- Tesla recently cut pricing for the Model S, Model X, and Model 3. The Model S and Model X in particular are now $5,000 cheaper.
- Model Y pricing was unchanged.
- Tesla’s new price cuts were made in response to the ongoing coronavirus pandemic which has undeniably impacted the company’s quarterly sales.
In something of an abrupt and unexpected move, Tesla today lowered the price for nearly every model in its vehicular lineup. While the price for a new Model 3 went down by $2,000, the savings are more substantial for the Model S and Model X which can now be purchased for $5,000 cheaper than before. You can now pick up a brand new Model S, for example, for about $75,000 as opposed to $80,000. Model Y pricing, meanwhile, stayed the same.
The price reductions above are only applicable for purchases in North America, but the company is expected to implement similar price cuts in China in the near future.
The impetus behind Tesla’s new price cuts, not surprisingly, are lagging sales. With the coronavirus impacting the world economy on the whole, and with investors always paying close attention to Tesla’s quarterly delivery figures, Tesla is simply trying to boost demand in an otherwise challenging economic environment.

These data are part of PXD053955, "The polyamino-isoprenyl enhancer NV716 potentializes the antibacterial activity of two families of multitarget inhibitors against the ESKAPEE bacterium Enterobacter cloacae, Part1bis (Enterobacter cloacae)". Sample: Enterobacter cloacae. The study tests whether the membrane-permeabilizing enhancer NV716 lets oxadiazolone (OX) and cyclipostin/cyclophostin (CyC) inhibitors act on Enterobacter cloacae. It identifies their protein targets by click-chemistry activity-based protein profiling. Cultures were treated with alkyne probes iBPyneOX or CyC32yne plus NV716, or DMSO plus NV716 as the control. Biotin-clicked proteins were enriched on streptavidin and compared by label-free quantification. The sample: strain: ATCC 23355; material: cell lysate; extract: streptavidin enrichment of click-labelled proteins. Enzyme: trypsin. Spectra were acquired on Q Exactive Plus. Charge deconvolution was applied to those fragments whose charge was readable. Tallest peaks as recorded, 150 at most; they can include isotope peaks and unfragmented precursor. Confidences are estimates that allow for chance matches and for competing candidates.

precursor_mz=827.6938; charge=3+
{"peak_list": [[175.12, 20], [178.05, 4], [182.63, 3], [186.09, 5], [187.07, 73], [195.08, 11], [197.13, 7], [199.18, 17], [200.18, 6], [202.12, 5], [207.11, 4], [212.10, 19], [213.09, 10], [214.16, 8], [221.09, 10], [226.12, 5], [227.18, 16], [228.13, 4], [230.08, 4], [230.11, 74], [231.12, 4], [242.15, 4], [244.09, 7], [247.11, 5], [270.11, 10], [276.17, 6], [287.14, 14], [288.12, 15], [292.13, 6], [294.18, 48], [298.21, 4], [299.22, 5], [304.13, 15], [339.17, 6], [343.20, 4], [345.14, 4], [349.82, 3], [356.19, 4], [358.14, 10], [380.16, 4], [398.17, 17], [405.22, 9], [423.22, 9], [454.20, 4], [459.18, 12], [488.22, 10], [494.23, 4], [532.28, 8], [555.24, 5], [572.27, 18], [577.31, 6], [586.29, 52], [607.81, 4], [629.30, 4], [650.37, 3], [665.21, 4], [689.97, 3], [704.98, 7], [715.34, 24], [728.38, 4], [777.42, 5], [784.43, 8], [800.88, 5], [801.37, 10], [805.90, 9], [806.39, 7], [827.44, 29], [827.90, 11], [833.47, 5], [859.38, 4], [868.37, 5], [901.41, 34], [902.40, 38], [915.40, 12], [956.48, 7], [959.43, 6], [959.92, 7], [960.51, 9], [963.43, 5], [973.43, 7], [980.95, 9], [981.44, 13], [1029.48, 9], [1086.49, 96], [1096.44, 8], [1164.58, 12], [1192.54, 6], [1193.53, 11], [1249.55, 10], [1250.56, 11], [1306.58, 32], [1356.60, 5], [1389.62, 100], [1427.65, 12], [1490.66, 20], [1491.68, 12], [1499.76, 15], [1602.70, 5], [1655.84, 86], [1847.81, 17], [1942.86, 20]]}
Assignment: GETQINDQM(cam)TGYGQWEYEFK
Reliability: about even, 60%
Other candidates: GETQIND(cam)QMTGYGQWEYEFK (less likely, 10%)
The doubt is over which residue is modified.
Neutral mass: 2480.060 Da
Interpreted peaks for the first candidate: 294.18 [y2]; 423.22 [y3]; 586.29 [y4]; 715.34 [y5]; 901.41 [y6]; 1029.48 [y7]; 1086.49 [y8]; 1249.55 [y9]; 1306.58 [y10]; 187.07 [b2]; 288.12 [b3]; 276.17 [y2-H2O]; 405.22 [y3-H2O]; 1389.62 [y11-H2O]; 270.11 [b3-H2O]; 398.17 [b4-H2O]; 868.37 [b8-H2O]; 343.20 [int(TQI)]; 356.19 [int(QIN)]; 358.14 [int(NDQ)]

Auto retail sales in the United States likely halved in April from a year earlier, showed data from J.D. Power. However, sales in May are likely to improve due to pent-up demand and incentives offered by most carmakers, the analytics firm said.
Additionally, Tesla yesterday removed any reference to free Supercharging access for new Model X and Model S buyers.
The current quarter aside, Tesla has been on something of a hot streak over the past 24 months. In 2019, for instance, Tesla sold more cars than it did in 2017 and 2018 combined. More recently, Tesla delivered 88,000 cars during the first quarter of 2020. As a point of contrast, and to help illustrate just how quickly Tesla has grown, the company delivered 14,810 vehicles during the first quarter of 2016.
Before the current pandemic hit, Tesla said that it’s aiming to sell 500,000 vehicles worldwide in 2020. Though the company initially said it could reach the 500,000 threshold “comfortably,” the coronavirus might see the company fall a bit short.
Sales figures aside, it’s worth noting that Tesla has finally shown investors that it can consistently turn a profit. During the recent quarter, for example, Tesla posted a profit of $16 million. And while that’s not exactly a staggering figure, it’s an encouraging sign for a company that was previously bleeding money for years on end.
Looking ahead, it stands to reason that Tesla will weather the coronavirus storm and emerge unscathed. Interest in the Model 3 hasn’t waned in a meaningful way and the company may release its highly anticipated Cybertruck as early as next year. It’s easy to forget that pickup trucks are routinely the top-selling vehicles in the U.S. every single year, which is to say that Tesla’s foray into that market should result in a rather significant increase in sales over the next few years.